* Site-Outage Notice: Our engineering elves will be tweaking the Shmoop site from Monday, December 22 10:00 PM PST to Tuesday, December 23 5:00 AM PST. The site will be unavailable during this time.
Dismiss
© 2014 Shmoop University, Inc. All rights reserved.
The World is too Much with Us

The World is too Much with Us

by William Wordsworth

Technology and Modernization Quotes

How we cite our quotes:

Quote #4

For this, for everything, we are out of tune; (8)

Humanity is "out of tune" with nature partly as a result of consumerism; the speaker characterizes modernity as a period of dissonance, a period in which humanity and nature make a discordant sound rather than a harmonious one. If modernity is out of tune, then the lines imply that being "in tune" is a characteristic of pre-modern society.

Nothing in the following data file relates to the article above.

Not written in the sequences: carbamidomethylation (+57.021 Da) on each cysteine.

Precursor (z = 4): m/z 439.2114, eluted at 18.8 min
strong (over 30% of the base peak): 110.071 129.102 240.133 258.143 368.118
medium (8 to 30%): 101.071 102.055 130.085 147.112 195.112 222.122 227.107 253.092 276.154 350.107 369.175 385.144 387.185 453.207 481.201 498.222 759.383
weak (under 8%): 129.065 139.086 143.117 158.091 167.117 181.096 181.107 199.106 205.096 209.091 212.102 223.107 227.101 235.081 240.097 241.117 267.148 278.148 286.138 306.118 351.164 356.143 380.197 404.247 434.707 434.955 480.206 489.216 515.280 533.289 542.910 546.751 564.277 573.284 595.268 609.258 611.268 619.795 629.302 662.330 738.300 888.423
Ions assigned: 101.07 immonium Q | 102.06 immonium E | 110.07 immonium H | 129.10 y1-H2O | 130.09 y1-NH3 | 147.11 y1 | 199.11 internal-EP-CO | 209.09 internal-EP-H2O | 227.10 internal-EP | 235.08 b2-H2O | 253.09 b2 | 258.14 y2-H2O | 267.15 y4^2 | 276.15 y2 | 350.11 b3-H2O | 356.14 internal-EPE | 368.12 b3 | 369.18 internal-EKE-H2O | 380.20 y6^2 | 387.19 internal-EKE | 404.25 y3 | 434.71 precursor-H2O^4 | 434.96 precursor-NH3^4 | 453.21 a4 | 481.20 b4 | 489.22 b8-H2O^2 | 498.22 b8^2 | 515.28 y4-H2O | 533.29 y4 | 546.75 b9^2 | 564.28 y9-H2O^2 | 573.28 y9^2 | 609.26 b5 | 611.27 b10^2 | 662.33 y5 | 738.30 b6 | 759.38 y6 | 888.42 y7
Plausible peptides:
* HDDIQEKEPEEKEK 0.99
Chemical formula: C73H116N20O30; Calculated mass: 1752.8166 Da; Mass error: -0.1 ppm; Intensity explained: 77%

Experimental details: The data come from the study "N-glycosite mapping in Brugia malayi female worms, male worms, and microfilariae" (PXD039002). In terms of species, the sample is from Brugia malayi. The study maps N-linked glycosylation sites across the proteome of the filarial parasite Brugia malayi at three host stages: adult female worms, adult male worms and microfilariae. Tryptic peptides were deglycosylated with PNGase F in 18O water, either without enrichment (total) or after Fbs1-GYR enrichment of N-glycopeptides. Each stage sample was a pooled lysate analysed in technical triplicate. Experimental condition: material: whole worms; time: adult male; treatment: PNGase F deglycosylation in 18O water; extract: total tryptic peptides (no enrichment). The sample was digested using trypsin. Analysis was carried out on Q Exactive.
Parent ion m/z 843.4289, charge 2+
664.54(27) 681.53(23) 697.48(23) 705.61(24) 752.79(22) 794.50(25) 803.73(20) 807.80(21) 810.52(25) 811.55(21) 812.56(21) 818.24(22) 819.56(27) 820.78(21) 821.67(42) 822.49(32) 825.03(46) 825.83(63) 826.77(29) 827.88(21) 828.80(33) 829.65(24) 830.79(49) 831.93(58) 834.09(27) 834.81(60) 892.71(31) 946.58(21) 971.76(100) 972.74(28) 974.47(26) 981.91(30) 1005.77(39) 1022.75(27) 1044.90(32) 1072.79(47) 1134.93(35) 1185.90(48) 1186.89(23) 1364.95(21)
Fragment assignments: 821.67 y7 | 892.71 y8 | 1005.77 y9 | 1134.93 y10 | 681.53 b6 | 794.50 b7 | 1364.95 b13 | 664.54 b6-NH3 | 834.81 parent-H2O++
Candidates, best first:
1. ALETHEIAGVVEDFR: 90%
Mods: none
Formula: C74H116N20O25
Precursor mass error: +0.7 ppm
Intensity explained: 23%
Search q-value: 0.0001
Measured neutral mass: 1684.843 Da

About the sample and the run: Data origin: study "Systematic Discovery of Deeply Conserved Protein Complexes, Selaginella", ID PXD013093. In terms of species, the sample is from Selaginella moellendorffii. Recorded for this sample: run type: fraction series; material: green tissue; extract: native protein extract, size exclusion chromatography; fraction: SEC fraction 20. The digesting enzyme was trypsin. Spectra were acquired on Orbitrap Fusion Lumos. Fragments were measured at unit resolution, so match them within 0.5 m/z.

Quote #5

Great God! I'd rather be
A Pagan suckled in a creed outworn (9-10)

From the speaker's vantage point, paganism is a thing of the past; the speaker says he would rather be a pagan, which implies that the pre-modern world is better than the modern world, that the society of the ancient pagan is less depressing than that of the "Great God" of Christian modernity.

Quote #6

So might I, standing on this pleasant lea,
Have glimpses that would make me less forlorn; (11-12)

The poet tells us he's "forlorn" (i.e., sad, depressed, etc.). He implies that the present state of things – modernity – is inherently depressing; if he were a "Pagan suckled in a creed outworn" (9), he would feel "less forlorn." If he would only be "less forlorn," rather than "totally ecstatic," perhaps the past isn't that much better than the present. Maybe it's all in his head.

People who Shmooped this also Shmooped...

Advertisement
Noodle's College Search
Advertisement
Advertisement
Advertisement